Neanderthals and Their Contemporaries

Living reference work entry

Abstract

Neanderthals are the group of fossil humans that inhabited Western Eurasia from the mid-Middle Pleistocene until ca. 40 Ka ago, when they disappeared from the fossil record, only a few millennia after the first modern humans appear in Europe. They are characterized by a suite of morphological features that in combination produce a unique morphotype. They are commonly associated with the Mousterian lithic industry, although toward the end of their tenure they are sometimes found with assemblages resembling those produced by early modern humans. Although there is still discussion over their taxonomic status and relationship with modern humans, it is now commonly recognized that they represent a distinct, Eurasian evolutionary lineage sharing a common ancestor with modern humans in the Middle Pleistocene. This lineage is thought to have been isolated from the rest of the Old World, probably due to the climatic conditions of the glacial cycles. Glacial climate conditions are often thought to have been at least in part responsible for the evolution of some of the distinctive Neanderthal morphology, although genetic drift was probably also very important. The causes of the Neanderthal extinction are not well understood. Worsening climate and competition with modern humans are implicated.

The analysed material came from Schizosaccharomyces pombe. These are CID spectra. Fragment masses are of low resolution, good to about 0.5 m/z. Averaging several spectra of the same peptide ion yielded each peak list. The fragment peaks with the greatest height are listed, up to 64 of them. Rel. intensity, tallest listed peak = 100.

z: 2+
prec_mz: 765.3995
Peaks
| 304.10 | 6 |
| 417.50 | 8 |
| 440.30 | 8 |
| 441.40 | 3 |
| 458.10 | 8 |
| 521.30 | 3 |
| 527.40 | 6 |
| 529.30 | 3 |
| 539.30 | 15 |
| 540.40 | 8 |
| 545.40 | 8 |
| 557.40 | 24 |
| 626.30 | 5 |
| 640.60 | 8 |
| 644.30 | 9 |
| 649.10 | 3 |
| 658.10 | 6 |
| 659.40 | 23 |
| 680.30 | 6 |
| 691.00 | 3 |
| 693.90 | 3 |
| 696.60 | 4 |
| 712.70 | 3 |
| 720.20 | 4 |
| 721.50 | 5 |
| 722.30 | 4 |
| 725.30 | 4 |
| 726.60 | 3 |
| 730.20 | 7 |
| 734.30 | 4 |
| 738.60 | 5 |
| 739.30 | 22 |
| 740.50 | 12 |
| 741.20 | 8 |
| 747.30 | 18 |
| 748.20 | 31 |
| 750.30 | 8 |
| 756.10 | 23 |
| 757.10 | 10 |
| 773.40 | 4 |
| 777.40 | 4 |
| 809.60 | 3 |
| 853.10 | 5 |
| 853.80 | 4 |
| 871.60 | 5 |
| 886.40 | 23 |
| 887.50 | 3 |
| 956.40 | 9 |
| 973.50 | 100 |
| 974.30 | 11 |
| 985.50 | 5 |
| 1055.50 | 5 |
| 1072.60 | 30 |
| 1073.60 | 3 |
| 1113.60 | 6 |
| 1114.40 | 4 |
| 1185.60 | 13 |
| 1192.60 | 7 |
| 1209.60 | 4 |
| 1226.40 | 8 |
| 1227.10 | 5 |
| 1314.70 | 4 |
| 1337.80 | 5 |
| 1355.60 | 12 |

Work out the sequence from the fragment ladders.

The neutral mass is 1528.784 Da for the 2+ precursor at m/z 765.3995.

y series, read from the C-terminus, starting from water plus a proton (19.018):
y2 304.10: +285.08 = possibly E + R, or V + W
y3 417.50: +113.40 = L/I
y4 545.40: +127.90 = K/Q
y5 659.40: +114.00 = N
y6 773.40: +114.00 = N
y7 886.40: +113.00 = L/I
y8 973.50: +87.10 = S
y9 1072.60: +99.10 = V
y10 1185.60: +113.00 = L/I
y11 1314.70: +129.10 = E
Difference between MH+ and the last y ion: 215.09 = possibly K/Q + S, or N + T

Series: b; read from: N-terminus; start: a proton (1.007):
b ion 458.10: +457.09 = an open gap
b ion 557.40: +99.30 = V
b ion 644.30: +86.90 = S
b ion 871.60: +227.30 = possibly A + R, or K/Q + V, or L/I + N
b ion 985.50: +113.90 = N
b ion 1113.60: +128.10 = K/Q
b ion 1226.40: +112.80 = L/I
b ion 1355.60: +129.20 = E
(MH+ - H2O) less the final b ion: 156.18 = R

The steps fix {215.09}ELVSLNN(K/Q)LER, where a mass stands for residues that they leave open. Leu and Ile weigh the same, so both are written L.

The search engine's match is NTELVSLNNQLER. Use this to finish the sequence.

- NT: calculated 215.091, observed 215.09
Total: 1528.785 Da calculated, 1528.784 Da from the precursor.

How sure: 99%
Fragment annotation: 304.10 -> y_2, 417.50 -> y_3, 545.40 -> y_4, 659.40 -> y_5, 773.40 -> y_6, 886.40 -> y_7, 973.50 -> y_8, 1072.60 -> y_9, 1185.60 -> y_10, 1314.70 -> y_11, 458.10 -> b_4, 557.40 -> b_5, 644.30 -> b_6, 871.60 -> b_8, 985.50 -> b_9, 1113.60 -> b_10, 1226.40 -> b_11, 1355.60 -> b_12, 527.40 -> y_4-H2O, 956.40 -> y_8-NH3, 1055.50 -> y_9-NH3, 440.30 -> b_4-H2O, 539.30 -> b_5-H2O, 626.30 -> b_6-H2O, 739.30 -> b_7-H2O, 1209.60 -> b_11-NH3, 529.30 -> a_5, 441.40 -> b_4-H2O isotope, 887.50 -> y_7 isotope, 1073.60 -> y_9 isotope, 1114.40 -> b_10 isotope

Keywords

Modern Human Accelerator Mass Spectrometry Accelerator Mass Spectrometry Oxygen Isotope Stage Symbolic Thought 
These keywords were added by machine and not by the authors. This process is experimental and the keywords may be updated as the learning algorithm improves.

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© Springer-Verlag Berlin Heidelberg 2014

Authors and Affiliations

  1. 1.Paleoanthropology, Senckenberg Center for Human Evolution and Paleoenvironment, Eberhard Karls Universität TübingenTübingenGermany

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